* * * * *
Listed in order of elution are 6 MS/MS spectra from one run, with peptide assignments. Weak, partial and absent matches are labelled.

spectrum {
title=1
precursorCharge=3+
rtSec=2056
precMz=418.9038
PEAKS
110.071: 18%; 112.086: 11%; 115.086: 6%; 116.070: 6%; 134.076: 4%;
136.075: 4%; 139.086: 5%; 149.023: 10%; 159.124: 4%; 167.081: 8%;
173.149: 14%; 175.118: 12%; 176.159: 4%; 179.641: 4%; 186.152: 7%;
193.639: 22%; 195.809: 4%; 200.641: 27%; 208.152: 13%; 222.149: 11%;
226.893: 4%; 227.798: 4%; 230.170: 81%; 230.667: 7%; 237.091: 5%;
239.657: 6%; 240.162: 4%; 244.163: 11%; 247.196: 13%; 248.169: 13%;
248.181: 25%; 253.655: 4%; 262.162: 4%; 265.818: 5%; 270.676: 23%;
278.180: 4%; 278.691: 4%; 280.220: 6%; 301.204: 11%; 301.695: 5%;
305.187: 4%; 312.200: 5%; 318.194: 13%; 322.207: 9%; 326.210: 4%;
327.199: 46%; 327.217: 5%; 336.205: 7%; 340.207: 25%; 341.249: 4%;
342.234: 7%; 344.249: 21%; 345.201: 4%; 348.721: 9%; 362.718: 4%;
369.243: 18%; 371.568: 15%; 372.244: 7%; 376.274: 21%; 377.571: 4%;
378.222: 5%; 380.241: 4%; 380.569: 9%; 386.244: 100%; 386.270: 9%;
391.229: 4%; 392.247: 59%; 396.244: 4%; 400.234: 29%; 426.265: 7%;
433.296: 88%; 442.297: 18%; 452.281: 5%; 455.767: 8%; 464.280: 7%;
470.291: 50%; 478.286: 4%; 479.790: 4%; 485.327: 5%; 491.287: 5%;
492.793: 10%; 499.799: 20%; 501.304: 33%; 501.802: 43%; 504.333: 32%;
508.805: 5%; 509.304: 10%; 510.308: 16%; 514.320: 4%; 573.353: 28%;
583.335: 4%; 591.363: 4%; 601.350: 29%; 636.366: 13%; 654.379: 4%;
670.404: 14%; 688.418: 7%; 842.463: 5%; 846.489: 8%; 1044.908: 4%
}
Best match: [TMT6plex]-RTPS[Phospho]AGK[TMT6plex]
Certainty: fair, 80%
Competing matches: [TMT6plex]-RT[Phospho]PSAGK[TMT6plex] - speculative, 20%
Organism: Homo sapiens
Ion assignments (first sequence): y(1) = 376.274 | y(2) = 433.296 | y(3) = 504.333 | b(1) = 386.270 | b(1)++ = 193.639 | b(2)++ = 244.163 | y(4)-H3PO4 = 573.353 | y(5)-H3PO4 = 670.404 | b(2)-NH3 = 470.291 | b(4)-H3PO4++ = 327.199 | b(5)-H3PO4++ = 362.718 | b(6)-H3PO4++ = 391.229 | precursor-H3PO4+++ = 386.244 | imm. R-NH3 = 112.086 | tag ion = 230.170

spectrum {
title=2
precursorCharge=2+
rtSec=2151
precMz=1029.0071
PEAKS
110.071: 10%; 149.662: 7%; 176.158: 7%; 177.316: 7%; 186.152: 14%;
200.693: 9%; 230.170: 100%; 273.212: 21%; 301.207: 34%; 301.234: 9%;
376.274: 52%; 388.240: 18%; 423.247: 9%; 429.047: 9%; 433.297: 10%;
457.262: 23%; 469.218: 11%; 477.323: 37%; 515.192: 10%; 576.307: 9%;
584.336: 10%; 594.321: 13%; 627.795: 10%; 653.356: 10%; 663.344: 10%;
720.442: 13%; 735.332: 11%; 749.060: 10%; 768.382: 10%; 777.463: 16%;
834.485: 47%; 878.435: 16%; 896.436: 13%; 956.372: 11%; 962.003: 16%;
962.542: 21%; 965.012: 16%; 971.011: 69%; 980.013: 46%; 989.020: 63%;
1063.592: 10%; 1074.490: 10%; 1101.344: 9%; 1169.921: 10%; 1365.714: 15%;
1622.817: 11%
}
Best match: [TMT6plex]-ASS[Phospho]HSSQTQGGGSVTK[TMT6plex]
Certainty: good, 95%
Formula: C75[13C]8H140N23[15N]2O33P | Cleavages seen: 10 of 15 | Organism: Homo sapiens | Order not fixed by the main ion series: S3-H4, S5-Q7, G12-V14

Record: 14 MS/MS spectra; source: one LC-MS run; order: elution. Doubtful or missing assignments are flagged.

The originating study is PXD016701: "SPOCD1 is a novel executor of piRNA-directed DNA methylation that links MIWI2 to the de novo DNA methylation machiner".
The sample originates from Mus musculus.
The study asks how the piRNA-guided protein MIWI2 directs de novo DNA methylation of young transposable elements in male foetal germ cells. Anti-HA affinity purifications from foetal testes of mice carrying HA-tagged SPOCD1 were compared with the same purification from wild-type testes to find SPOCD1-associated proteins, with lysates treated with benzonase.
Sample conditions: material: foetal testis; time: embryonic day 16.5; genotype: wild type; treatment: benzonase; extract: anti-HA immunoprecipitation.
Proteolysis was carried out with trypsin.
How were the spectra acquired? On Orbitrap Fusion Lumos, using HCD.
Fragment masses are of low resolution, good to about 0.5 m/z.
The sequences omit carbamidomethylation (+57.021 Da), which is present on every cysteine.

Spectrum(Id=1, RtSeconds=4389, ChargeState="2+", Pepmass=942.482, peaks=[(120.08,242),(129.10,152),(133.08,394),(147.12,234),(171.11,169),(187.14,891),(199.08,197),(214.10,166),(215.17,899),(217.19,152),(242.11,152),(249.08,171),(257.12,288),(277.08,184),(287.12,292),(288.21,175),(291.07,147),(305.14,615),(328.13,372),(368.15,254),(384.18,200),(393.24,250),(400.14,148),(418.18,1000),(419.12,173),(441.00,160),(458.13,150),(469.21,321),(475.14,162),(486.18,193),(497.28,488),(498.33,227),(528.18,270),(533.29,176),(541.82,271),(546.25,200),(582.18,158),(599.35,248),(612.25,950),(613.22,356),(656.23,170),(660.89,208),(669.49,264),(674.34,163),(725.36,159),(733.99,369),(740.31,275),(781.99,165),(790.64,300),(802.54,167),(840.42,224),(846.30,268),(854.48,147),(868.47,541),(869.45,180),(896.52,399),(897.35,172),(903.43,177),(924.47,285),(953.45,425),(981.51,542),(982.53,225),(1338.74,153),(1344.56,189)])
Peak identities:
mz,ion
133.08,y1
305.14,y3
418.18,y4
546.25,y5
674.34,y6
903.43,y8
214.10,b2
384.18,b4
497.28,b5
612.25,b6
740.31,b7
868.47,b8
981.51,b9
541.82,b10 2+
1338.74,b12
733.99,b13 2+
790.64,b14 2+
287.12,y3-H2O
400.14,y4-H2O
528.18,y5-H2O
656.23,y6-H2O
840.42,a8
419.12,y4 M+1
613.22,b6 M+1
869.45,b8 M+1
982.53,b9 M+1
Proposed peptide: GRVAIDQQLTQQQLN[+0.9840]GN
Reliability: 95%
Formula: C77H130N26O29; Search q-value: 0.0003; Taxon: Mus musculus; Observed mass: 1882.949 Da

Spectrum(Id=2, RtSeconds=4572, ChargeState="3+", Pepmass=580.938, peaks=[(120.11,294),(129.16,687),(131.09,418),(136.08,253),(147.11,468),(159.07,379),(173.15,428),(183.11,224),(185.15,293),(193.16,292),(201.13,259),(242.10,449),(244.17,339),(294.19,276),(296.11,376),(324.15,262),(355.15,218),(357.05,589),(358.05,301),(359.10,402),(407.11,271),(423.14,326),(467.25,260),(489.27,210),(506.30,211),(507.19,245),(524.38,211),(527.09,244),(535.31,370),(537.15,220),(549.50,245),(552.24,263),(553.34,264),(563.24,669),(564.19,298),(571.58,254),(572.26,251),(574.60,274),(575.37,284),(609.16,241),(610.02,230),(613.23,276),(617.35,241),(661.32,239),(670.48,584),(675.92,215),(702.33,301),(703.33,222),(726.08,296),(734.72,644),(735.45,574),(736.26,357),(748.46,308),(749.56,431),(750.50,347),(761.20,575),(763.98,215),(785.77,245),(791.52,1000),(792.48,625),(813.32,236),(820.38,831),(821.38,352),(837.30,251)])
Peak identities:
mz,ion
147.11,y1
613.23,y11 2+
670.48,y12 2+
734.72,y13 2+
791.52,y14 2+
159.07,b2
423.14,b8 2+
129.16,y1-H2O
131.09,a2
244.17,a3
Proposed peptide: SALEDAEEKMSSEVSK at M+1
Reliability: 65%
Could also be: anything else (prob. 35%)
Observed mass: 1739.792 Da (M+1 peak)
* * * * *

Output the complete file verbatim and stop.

Listed in order of elution are 6 MS/MS spectra from one run, with peptide assignments. Weak, partial and absent matches are labelled.

spectrum {
title=1
precursorCharge=3+
rtSec=2056
precMz=418.9038
PEAKS
110.071: 18%; 112.086: 11%; 115.086: 6%; 116.070: 6%; 134.076: 4%;
136.075: 4%; 139.086: 5%; 149.023: 10%; 159.124: 4%; 167.081: 8%;
173.149: 14%; 175.118: 12%; 176.159: 4%; 179.641: 4%; 186.152: 7%;
193.639: 22%; 195.809: 4%; 200.641: 27%; 208.152: 13%; 222.149: 11%;
226.893: 4%; 227.798: 4%; 230.170: 81%; 230.667: 7%; 237.091: 5%;
239.657: 6%; 240.162: 4%; 244.163: 11%; 247.196: 13%; 248.169: 13%;
248.181: 25%; 253.655: 4%; 262.162: 4%; 265.818: 5%; 270.676: 23%;
278.180: 4%; 278.691: 4%; 280.220: 6%; 301.204: 11%; 301.695: 5%;
305.187: 4%; 312.200: 5%; 318.194: 13%; 322.207: 9%; 326.210: 4%;
327.199: 46%; 327.217: 5%; 336.205: 7%; 340.207: 25%; 341.249: 4%;
342.234: 7%; 344.249: 21%; 345.201: 4%; 348.721: 9%; 362.718: 4%;
369.243: 18%; 371.568: 15%; 372.244: 7%; 376.274: 21%; 377.571: 4%;
378.222: 5%; 380.241: 4%; 380.569: 9%; 386.244: 100%; 386.270: 9%;
391.229: 4%; 392.247: 59%; 396.244: 4%; 400.234: 29%; 426.265: 7%;
433.296: 88%; 442.297: 18%; 452.281: 5%; 455.767: 8%; 464.280: 7%;
470.291: 50%; 478.286: 4%; 479.790: 4%; 485.327: 5%; 491.287: 5%;
492.793: 10%; 499.799: 20%; 501.304: 33%; 501.802: 43%; 504.333: 32%;
508.805: 5%; 509.304: 10%; 510.308: 16%; 514.320: 4%; 573.353: 28%;
583.335: 4%; 591.363: 4%; 601.350: 29%; 636.366: 13%; 654.379: 4%;
670.404: 14%; 688.418: 7%; 842.463: 5%; 846.489: 8%; 1044.908: 4%
}
Best match: [TMT6plex]-RTPS[Phospho]AGK[TMT6plex]
Certainty: fair, 80%
Competing matches: [TMT6plex]-RT[Phospho]PSAGK[TMT6plex] - speculative, 20%
Organism: Homo sapiens
Ion assignments (first sequence): y(1) = 376.274 | y(2) = 433.296 | y(3) = 504.333 | b(1) = 386.270 | b(1)++ = 193.639 | b(2)++ = 244.163 | y(4)-H3PO4 = 573.353 | y(5)-H3PO4 = 670.404 | b(2)-NH3 = 470.291 | b(4)-H3PO4++ = 327.199 | b(5)-H3PO4++ = 362.718 | b(6)-H3PO4++ = 391.229 | precursor-H3PO4+++ = 386.244 | imm. R-NH3 = 112.086 | tag ion = 230.170

spectrum {
title=2
precursorCharge=2+
rtSec=2151
precMz=1029.0071
PEAKS
110.071: 10%; 149.662: 7%; 176.158: 7%; 177.316: 7%; 186.152: 14%;
200.693: 9%; 230.170: 100%; 273.212: 21%; 301.207: 34%; 301.234: 9%;
376.274: 52%; 388.240: 18%; 423.247: 9%; 429.047: 9%; 433.297: 10%;
457.262: 23%; 469.218: 11%; 477.323: 37%; 515.192: 10%; 576.307: 9%;
584.336: 10%; 594.321: 13%; 627.795: 10%; 653.356: 10%; 663.344: 10%;
720.442: 13%; 735.332: 11%; 749.060: 10%; 768.382: 10%; 777.463: 16%;
834.485: 47%; 878.435: 16%; 896.436: 13%; 956.372: 11%; 962.003: 16%;
962.542: 21%; 965.012: 16%; 971.011: 69%; 980.013: 46%; 989.020: 63%;
1063.592: 10%; 1074.490: 10%; 1101.344: 9%; 1169.921: 10%; 1365.714: 15%;
1622.817: 11%
}
Best match: [TMT6plex]-ASS[Phospho]HSSQTQGGGSVTK[TMT6plex]
Certainty: good, 95%
Formula: C75[13C]8H140N23[15N]2O33P | Cleavages seen: 10 of 15 | Organism: Homo sapiens | Order not fixed by the main ion series: S3-H4, S5-Q7, G12-V14

Record: 14 MS/MS spectra; source: one LC-MS run; order: elution. Doubtful or missing assignments are flagged.

The originating study is PXD016701: "SPOCD1 is a novel executor of piRNA-directed DNA methylation that links MIWI2 to the de novo DNA methylation machiner".
The sample originates from Mus musculus.
The study asks how the piRNA-guided protein MIWI2 directs de novo DNA methylation of young transposable elements in male foetal germ cells. Anti-HA affinity purifications from foetal testes of mice carrying HA-tagged SPOCD1 were compared with the same purification from wild-type testes to find SPOCD1-associated proteins, with lysates treated with benzonase.
Sample conditions: material: foetal testis; time: embryonic day 16.5; genotype: wild type; treatment: benzonase; extract: anti-HA immunoprecipitation.
Proteolysis was carried out with trypsin.
How were the spectra acquired? On Orbitrap Fusion Lumos, using HCD.
Fragment masses are of low resolution, good to about 0.5 m/z.
The sequences omit carbamidomethylation (+57.021 Da), which is present on every cysteine.

Spectrum(Id=1, RtSeconds=4389, ChargeState="2+", Pepmass=942.482, peaks=[(120.08,242),(129.10,152),(133.08,394),(147.12,234),(171.11,169),(187.14,891),(199.08,197),(214.10,166),(215.17,899),(217.19,152),(242.11,152),(249.08,171),(257.12,288),(277.08,184),(287.12,292),(288.21,175),(291.07,147),(305.14,615),(328.13,372),(368.15,254),(384.18,200),(393.24,250),(400.14,148),(418.18,1000),(419.12,173),(441.00,160),(458.13,150),(469.21,321),(475.14,162),(486.18,193),(497.28,488),(498.33,227),(528.18,270),(533.29,176),(541.82,271),(546.25,200),(582.18,158),(599.35,248),(612.25,950),(613.22,356),(656.23,170),(660.89,208),(669.49,264),(674.34,163),(725.36,159),(733.99,369),(740.31,275),(781.99,165),(790.64,300),(802.54,167),(840.42,224),(846.30,268),(854.48,147),(868.47,541),(869.45,180),(896.52,399),(897.35,172),(903.43,177),(924.47,285),(953.45,425),(981.51,542),(982.53,225),(1338.74,153),(1344.56,189)])
Peak identities:
mz,ion
133.08,y1
305.14,y3
418.18,y4
546.25,y5
674.34,y6
903.43,y8
214.10,b2
384.18,b4
497.28,b5
612.25,b6
740.31,b7
868.47,b8
981.51,b9
541.82,b10 2+
1338.74,b12
733.99,b13 2+
790.64,b14 2+
287.12,y3-H2O
400.14,y4-H2O
528.18,y5-H2O
656.23,y6-H2O
840.42,a8
419.12,y4 M+1
613.22,b6 M+1
869.45,b8 M+1
982.53,b9 M+1
Proposed peptide: GRVAIDQQLTQQQLN[+0.9840]GN
Reliability: 95%
Formula: C77H130N26O29; Search q-value: 0.0003; Taxon: Mus musculus; Observed mass: 1882.949 Da

Spectrum(Id=2, RtSeconds=4572, ChargeState="3+", Pepmass=580.938, peaks=[(120.11,294),(129.16,687),(131.09,418),(136.08,253),(147.11,468),(159.07,379),(173.15,428),(183.11,224),(185.15,293),(193.16,292),(201.13,259),(242.10,449),(244.17,339),(294.19,276),(296.11,376),(324.15,262),(355.15,218),(357.05,589),(358.05,301),(359.10,402),(407.11,271),(423.14,326),(467.25,260),(489.27,210),(506.30,211),(507.19,245),(524.38,211),(527.09,244),(535.31,370),(537.15,220),(549.50,245),(552.24,263),(553.34,264),(563.24,669),(564.19,298),(571.58,254),(572.26,251),(574.60,274),(575.37,284),(609.16,241),(610.02,230),(613.23,276),(617.35,241),(661.32,239),(670.48,584),(675.92,215),(702.33,301),(703.33,222),(726.08,296),(734.72,644),(735.45,574),(736.26,357),(748.46,308),(749.56,431),(750.50,347),(761.20,575),(763.98,215),(785.77,245),(791.52,1000),(792.48,625),(813.32,236),(820.38,831),(821.38,352),(837.30,251)])
Peak identities:
mz,ion
147.11,y1
613.23,y11 2+
670.48,y12 2+
734.72,y13 2+
791.52,y14 2+
159.07,b2
423.14,b8 2+
129.16,y1-H2O
131.09,a2
244.17,a3
Proposed peptide: SALEDAEEKMSSEVSK at M+1
Reliability: 65%
Could also be: anything else (prob. 35%)
Observed mass: 1739.792 Da (M+1 peak)